As scientists continue to advance their understanding of both climate change and hurricanes, they are more confident that climate change has, and will continue to have, an effect on the strength, and thus impact, of hurricanes. As ocean temperatures increase, scientists believe that this warmer water will serve to intensify the wind speeds and wetness of hurricanes as they draw their energy from warm ocean water. Hurricane Harvey is an example of such a revolutionary hurricane, dropping over 60 inches of rain in certain places. Rising sea levels will also amplify the negative consequences of hurricanes as they will increase the damaging effects of coastal flooding, as seen in the aftermath of Hurricane Sandy in 2012. Finally, the increase in average global temperatures is expanding the earth’s tropical regions which may be causing a shift in the areas affected by hurricanes poleward. This could put more communities at risk of witnessing landfall of these disastrous hurricanes. More research is necessary, however, to solidify this final prediction, as well as the others. There is no question as to whether climate change will affect hurricanes, but rather to what extent.
The seriousness of hurricanes and the necessity to try to protect coastal, as well as inland, areas from hurricanes’ potentially increasing catastrophic impacts is indisputable. The Lone Star State and its coast have been ravaged by hurricanes since time immemorial. As of September 1, 2020, a total of 64 hurricanes have made landfall on Texas since 1851. When will the next hurricane strike Texas and what will be the extent of the devastation left in its wake? We may not know the answer as to when, but hurricanes are far from a thing of the past for the Lone Star State; if anything they are only becoming an even more dangerous threat due to climate change.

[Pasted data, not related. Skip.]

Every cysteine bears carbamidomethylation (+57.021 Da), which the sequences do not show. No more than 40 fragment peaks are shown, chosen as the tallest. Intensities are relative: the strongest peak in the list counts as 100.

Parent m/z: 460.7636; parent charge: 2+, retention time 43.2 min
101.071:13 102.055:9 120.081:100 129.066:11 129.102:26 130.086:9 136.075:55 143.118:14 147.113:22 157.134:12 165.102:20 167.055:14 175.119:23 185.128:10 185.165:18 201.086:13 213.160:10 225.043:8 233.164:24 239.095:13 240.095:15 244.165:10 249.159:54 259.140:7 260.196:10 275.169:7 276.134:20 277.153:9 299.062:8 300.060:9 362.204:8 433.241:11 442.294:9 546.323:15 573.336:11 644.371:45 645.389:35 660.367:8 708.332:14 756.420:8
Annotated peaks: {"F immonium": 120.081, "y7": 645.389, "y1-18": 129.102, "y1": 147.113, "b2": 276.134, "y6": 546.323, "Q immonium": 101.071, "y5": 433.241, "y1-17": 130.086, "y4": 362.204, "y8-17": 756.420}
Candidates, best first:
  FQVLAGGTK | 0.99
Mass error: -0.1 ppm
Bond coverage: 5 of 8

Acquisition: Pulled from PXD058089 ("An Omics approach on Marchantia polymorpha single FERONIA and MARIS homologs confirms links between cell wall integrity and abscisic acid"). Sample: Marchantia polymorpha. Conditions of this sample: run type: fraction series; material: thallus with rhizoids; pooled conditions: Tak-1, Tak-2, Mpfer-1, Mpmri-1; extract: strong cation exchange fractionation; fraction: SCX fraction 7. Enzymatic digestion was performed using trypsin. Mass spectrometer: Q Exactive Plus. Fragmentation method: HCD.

“Galveston Hurricane Of 1900”. 2019. National Park Service. https://www.nps.gov/articles/galveston-hurricane-of-1900.htm.
“Hurricanes”. 2020. National Oceanic And Atmospheric Administration. https://www.noaa.gov/education/resource-collections/weather-atmosphere/hurricanes.
“Hurricanes And Climate Change”. 2020. Center For Climate And Energy Solutions. Accessed December 2. https://www.c2es.org/content/hurricanes-and-climate-change/.
“Hurricanes And Climate Change”. 2008. Union Of Concerned Scientists. https://www.ucsusa.org/resources/hurricanes-and-climate-change.
Roth, David. 2010. Texas Hurricane History. PDF. Camp Springs, MD: National Weather Service. https://www.weather.gov/media/lch/events/txhurricanehistory.pdf.
The Official South Texas Hurricane Guide 2020. 2020. PDF. Corpus Christi: National Weather Service. https://www.weather.gov/media/crp/Hurricane_Guide_Final_English.pdf.
“What Is A Hurricane?”. 2019. Royal Meteorological Society. https://www.rmets.org/resource/what-is-a-hurricane.
Feature photo, National Oceanic And Atmospheric Administration: Hurricanes
Wikimedia Commons: An infrared satellite image of Hurricane Harvey
Wikimedia Commons: Seeking valuables in the wreckage, Galveston, Texas
Wikimedia Commons: Katia, Irma, Jose 2017-09-08
National Weather Service: The Official South Texas Hurricane Guide 2020
The views and opinions expressed in this article or video are those of the individual author(s) or presenter(s) and do not necessarily reflect the policy or views of the editors at Not Even Past, the UT Department of History, the University of Texas at Austin, or the UT System Board of Regents. Not Even Past is an online public history magazine rather than a peer-reviewed academic journal. While we make efforts to ensure that factual information in articles was obtained from reliable sources, Not Even Past is not responsible for any errors or omissions.